Ever since Hillary Clinton became the Democratic nominee for president, commentators have been speculating as to how much being a woman will hurt her chances for election. The data suggest it won’t. In fact, if anything, what we know about American voting patterns suggests that being a woman is a slight advantage over being a man.

It’s not that there’s no sexism at all. Parents are more likely to encourage their sons to aspire to political office than their daughters. Women are more likely to be overburdened by childcare and housework when they’re married to men. Women are less likely than men to be tapped by powerful political party gatekeepers. And the media continues to produce biased news coverage.

But when women actually get on the ballot they are as likely to win an election as men. In fact, men in the United States seem rather indifferent towards a candidate’s sex, whereas women tend to prefer females.

Gender stereotypes still apply: voters tend to think that men are better at handling masculine areas of governance like foreign affairs and the economy, but they tend to think that women are better at feminized areas like health care and education. This means that being female can help or hurt a candidate, depending on which issues dominate the election. But, when looked at as an aggregate, gender stereotypes don’t hurt women more than men.

So, there’s one thing we can be reasonably sure of this November: If Clinton loses and Trump wins, it is unlikely to be because the American electorate is too sexist to elect a woman.

.

Lisa Wade, PhD is a professor at Occidental College. She is the author of American Hookup, a book about college sexual culture, and a textbook about gender. You can follow her on Twitter, Facebook, and Instagram.

The barbershop holds a special place in American culture. With its red, white, and blue striped poles, dark Naugahyde chairs, and straight razor shaves, the barbershop has been a place where men congregate to shore up their stubble and get a handle on their hair. From a sociological perspective, the barbershop is an interesting place because of its historically homosocial character, where men spend time with other men. In the absence of women, men create close relationships with each other. Some might come daily to talk with their barbers, discuss the news, or play chess. Men create community in these places, and community is important to people’s health and well-being.

But is the barbershop disappearing? If so, is anything taking its place?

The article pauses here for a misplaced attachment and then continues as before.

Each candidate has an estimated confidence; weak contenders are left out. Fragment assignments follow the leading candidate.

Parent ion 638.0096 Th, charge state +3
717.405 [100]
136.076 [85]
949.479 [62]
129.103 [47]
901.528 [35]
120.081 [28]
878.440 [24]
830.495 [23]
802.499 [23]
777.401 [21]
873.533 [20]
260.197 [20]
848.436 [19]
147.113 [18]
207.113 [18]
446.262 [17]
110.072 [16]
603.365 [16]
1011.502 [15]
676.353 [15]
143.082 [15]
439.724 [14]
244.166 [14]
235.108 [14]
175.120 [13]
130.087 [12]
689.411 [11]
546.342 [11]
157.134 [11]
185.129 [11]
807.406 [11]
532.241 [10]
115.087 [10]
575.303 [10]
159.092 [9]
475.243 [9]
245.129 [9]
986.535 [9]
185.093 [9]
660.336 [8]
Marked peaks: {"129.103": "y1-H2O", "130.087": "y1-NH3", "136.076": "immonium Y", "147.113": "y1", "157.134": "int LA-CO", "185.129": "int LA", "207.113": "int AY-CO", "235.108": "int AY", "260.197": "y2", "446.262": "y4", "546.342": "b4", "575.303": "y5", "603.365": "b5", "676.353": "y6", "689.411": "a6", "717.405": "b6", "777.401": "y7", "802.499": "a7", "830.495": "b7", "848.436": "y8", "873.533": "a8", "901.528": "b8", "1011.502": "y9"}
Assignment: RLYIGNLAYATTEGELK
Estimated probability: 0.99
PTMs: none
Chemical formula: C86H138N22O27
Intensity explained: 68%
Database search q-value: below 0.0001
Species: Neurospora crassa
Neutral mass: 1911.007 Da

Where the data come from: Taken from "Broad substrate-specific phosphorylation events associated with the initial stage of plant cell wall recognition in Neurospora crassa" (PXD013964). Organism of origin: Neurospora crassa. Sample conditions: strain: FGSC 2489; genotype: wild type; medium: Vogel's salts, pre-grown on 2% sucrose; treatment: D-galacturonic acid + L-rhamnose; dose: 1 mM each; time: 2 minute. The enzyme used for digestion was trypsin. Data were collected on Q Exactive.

In my study of high-service men’s salons — dedicated to the primping and preening of an all male clientele — hair stylists described the “old school” barbershop as a vanishing place. They explained that men are seeking out a pampered grooming experience that the bare bones barbershop with its corner dusty tube television doesn’t offer. The licensed barbers I interviewed saw these newer men’s salons as a “resurgence” of “a men-only place” that provides more “care” to clients than the “dirty little barbershop.” And those barbershops that are sticking around, said Roxy, one barber, are “trying to be a little more upscale.” She encourages barbers to “repaint and add flat-screen TVs.”

When I asked clients of one men’s salon, The Executive, if they ever had their hair cut at a barbershop, they explained that they did not fit the demographic. Barbershops, they said, are for old men with little hair to worry about or young boys who don’t have anyone to impress. As professional white-collar men, they see themselves as having outgrown the barbershop. A salon, with its focus on detailed haircuts and various services, including manicures, pedicures, hair coloring, and body waxing, help these mostly white men to obtain what they consider to be a “professional” appearance. “Professional men… they know that if they look successful, that will create connotations to their clients or customers or others that they work with — that they are smart, that they know what they’re doing,” said Gill, a client of the salon and vice-president in software, who reasoned why men go to the salon.